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What the Shutdown Means For Energy and Environmental Programs

National parks, monuments and government-funded museums are now closed to the public. The oil and gas industry, however, will keep on drilling on public lands.
 
 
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As you’ve probably heard, the U.S. government has shut down for the first time in 17 years.

That means many of the agencies responsible for weather, climate and energy regulation are largely shuttered as well, forced to whittle down their staffs to only their most essential employees. These include:

The Environmental Protection Agency. The EPA is taking one of the biggest hits of any federal agency —  about 96 percent of the agency’s staff aren’t coming to work, meaning the agency, in EPA Chief  Gina McCarthy’s words, has “essentially shut down.” The staff that will be coming to work  include employees who “ensure continued public health and safety, including safe use of food and drugs and safe use of hazardous materials,” as well as workers who protect federal lands and research property and provide disaster and emergency aid. Managers of some Superfund cleanup sites must come to work if stopping the work would pose a threat to human health; pesticide regulators, staff  who write and implement major air pollution rules, and staff who are in charge of the EPA’s proposal for renewable fuel standards, on the other hand, will  stay home.

National Parks. Google celebrated the 123rd anniversary of Yosemite National Park today; ironically, because the park — and all other national parks,  monuments and government-funded museums — is now  closed to the public. The oil and gas industry, however, will keep on drilling on public lands, though the process for issuing new oil and gas permits will be  halted. Only a few employees will  be at work overseeing drilling activities such as “well shut-ins, re-completions, and downhole/equipment changes in drilling/plugging operations.”

The Department of Energy. The DOE is losing 69 percent of its staff. Most employees conducting energy research are staying home during the shutdown, but those employees who  oversee nuclear materials and power grids, as well as one employee from the Office of Energy Efficiency and Renewable Energy and a few employees  responsible for environmental cleanup are still at work.

NASA. The agency is taking the biggest hit of all – 97 percent of its employees are staying home due to the shutdown. Scientists at the international space station, of course, are still at work, and the  agency is making sure they’re still being taken care of. NASA’s Asteroid Watch Twitter account, however, is  down, which means it won’t be warning the public via social media of potentially dangerous asteroids. The account  clarified that “many observatories, astronomers are watching the skies” so at least they’ll be on the lookout, even if they won’t be tweeting.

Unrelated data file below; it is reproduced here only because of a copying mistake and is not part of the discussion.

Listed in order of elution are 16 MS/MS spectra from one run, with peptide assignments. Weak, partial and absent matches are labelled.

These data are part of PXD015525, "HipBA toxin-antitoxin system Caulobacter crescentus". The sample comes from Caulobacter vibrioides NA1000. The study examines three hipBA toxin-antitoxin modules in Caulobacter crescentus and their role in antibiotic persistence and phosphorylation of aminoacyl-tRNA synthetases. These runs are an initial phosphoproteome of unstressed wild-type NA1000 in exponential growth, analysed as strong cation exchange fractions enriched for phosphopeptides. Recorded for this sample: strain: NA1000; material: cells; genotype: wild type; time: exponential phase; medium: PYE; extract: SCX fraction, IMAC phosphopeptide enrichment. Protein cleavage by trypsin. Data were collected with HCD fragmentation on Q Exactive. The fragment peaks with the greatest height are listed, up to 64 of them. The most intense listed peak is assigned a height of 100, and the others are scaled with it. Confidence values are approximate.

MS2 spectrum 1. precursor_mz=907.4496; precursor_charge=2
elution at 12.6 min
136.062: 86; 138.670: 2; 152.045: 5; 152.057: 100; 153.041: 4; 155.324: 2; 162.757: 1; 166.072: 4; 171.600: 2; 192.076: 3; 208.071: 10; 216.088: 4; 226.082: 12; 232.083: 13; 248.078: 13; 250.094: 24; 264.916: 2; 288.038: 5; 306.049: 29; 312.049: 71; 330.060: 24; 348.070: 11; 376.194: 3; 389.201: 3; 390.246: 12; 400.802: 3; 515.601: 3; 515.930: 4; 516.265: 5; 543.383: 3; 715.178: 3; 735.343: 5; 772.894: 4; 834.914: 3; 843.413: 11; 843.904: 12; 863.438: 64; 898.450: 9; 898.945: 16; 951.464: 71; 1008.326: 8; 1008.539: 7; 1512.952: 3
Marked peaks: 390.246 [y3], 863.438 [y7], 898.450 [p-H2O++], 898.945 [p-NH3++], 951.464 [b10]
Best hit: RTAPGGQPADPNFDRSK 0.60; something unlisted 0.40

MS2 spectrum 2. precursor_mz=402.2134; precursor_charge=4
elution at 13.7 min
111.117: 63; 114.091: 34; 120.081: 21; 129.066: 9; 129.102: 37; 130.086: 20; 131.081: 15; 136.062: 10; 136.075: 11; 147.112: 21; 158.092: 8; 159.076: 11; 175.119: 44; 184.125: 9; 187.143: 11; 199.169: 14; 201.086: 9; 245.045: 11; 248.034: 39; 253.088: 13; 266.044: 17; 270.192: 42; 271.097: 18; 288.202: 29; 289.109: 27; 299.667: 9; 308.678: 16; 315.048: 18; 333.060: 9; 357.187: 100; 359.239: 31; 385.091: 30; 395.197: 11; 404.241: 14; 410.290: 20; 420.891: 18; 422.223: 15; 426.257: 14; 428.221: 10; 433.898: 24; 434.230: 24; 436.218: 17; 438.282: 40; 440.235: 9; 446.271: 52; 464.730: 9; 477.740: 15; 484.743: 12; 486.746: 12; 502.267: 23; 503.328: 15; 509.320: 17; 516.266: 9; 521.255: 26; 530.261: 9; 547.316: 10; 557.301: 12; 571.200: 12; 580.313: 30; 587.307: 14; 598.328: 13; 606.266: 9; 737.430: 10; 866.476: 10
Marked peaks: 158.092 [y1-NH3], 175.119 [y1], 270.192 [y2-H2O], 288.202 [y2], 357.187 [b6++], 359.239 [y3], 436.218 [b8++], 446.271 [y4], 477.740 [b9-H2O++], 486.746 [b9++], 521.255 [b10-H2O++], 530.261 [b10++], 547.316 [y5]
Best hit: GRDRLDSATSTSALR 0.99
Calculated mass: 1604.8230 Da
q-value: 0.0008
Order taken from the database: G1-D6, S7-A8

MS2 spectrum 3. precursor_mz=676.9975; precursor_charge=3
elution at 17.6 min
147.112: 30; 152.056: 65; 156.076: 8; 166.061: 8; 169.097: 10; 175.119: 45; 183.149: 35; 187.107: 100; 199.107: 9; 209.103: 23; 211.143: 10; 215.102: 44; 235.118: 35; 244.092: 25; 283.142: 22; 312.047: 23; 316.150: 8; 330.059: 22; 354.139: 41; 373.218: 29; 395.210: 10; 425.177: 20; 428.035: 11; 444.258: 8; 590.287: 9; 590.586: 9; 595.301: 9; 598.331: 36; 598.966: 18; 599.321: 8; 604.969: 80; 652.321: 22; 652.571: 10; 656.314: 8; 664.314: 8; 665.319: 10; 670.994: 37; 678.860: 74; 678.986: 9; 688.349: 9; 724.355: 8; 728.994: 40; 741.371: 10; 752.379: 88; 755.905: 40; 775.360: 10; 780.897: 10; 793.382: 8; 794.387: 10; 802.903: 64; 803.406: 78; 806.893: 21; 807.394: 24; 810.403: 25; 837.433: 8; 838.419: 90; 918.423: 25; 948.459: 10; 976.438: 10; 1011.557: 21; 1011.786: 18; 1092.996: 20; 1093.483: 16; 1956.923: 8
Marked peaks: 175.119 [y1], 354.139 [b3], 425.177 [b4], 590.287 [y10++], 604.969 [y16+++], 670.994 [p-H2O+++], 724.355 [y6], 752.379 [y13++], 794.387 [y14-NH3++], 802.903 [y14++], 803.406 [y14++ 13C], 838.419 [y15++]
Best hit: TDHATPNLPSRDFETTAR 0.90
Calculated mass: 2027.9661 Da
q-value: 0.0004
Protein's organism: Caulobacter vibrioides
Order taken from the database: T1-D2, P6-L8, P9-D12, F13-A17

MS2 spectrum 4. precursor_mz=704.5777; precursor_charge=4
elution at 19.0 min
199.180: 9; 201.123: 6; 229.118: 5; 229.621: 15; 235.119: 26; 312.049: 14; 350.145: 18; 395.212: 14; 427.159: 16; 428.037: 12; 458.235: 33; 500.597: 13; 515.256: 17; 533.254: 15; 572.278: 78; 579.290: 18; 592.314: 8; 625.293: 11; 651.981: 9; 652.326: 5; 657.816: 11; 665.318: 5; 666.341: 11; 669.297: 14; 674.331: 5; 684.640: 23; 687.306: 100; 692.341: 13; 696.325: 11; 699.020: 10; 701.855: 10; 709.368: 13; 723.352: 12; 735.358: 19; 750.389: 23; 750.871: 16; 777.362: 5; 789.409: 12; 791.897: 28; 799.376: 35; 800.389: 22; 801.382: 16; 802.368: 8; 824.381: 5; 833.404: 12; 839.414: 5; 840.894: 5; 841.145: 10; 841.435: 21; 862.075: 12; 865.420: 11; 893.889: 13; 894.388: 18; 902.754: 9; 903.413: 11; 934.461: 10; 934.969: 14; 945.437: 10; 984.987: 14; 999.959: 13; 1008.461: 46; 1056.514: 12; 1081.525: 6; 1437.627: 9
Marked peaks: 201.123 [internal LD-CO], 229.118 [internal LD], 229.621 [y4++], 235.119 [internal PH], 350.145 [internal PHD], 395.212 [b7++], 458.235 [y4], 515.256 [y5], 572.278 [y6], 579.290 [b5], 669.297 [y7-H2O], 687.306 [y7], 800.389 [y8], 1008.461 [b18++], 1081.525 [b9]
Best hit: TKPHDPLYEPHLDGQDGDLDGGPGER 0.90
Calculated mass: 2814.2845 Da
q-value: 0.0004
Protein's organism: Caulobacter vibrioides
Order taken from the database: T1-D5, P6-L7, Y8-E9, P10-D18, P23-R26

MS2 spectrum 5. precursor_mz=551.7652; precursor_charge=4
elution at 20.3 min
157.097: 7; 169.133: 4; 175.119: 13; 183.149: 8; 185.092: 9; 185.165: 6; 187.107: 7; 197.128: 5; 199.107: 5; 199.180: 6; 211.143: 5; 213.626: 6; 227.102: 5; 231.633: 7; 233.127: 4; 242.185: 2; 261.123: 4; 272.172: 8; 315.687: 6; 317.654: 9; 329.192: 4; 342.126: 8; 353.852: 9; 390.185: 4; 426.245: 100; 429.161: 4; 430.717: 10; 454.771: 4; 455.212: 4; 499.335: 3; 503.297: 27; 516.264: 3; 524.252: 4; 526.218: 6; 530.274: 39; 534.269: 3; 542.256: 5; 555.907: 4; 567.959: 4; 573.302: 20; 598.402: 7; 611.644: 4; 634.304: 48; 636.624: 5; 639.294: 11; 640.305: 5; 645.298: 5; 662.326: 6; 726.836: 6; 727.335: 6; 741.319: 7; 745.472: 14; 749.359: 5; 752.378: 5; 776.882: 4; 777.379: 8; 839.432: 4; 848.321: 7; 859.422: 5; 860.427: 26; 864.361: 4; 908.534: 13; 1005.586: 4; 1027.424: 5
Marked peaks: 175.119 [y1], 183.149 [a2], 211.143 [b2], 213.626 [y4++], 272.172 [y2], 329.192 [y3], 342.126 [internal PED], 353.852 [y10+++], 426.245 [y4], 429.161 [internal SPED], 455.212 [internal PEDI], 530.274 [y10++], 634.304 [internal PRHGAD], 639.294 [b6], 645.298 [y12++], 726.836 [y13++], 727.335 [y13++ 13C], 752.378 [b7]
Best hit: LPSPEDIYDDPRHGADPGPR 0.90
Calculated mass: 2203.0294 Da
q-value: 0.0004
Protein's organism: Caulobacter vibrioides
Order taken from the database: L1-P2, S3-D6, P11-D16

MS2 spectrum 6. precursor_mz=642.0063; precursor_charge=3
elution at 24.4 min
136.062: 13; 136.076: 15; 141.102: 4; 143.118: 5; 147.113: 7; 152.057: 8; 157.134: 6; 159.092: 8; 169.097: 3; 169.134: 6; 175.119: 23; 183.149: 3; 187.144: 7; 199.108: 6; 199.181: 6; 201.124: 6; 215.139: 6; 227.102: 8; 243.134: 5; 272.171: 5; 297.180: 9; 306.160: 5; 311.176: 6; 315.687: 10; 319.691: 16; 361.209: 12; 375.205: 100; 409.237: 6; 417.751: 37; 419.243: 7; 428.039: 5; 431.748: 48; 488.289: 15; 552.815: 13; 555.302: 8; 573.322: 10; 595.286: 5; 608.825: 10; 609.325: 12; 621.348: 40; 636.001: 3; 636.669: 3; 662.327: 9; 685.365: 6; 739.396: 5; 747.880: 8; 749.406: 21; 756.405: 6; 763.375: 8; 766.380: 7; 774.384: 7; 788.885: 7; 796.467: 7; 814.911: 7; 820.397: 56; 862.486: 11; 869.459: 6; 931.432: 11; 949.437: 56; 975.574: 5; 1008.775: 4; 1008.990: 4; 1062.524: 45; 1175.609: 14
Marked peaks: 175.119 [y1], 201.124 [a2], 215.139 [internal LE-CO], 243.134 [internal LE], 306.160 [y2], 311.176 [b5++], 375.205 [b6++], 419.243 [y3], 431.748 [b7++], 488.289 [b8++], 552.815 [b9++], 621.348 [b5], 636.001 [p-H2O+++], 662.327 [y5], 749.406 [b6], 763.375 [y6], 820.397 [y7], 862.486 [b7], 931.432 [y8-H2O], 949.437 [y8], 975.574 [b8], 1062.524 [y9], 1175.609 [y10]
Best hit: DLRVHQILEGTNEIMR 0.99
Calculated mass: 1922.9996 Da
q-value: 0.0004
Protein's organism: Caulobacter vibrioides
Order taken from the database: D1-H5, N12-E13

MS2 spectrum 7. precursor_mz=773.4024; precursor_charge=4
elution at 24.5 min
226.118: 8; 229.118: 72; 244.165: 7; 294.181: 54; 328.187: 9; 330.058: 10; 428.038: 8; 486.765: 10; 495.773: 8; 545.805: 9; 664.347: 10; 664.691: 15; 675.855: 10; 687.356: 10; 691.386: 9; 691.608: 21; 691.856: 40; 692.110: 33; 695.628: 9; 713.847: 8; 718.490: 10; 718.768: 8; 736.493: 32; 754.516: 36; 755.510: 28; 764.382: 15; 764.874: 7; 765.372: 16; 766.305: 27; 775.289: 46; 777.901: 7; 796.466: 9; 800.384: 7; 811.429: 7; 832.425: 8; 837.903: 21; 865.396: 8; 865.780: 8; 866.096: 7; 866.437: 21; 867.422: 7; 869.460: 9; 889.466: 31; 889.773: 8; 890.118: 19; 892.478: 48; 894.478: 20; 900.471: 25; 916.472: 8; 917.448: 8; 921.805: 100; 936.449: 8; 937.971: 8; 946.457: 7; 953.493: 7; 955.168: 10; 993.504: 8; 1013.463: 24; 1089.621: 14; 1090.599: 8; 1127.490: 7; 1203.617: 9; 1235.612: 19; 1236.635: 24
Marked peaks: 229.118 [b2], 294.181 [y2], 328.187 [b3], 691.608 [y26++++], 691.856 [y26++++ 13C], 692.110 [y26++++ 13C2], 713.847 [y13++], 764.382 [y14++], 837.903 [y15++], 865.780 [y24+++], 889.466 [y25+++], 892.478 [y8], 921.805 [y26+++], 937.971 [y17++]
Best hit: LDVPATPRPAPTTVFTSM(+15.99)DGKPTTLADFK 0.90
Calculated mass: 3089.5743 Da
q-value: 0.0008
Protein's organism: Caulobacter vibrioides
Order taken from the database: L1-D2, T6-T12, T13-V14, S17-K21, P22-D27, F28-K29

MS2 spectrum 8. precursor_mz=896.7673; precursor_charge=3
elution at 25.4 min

The good news, however, is that a few government agencies and organizations have managed to skirt the shutdown. Here are a few of the major energy and climate-related exceptions:

The National Weather Service. You’ll still be able to recieve weather forecasts and warnings, because the NWS is  considered an essential service. As NOAA, which houses the NWS,  explains: “emergency operations that protect against a significant and imminent threat to the safety of human life and property” will remain open, despite the shutdown. At 3,935 employees, the NWS is by far the largest organization within NOAA to remain open, but it’s not the only weather-related organization to avoid the shutdown — the National Hurricane Center, too, will continue to track storms.

Colorado flood relief. FEMA has  assured Coloradans that aid to the state devastated by recent flooding will continue. “Our ongoing response operations, such as the individual assistance being provided to survivors of the flooding in Colorado, will not be impacted directly by a government shutdown,”  said FEMA spokesperson Dan Watson. “FEMA’s response to disasters and emergencies is funded by the Disaster Relief Fund, which would not initially be affected by a funding lapse for annual appropriations.” However, the roughly 120 Colorado National Guard members working to repair roads and bridges  could be told to go home if Secretary of Defense Chuck Hagel doesn’t reclassify them as “essential.”

 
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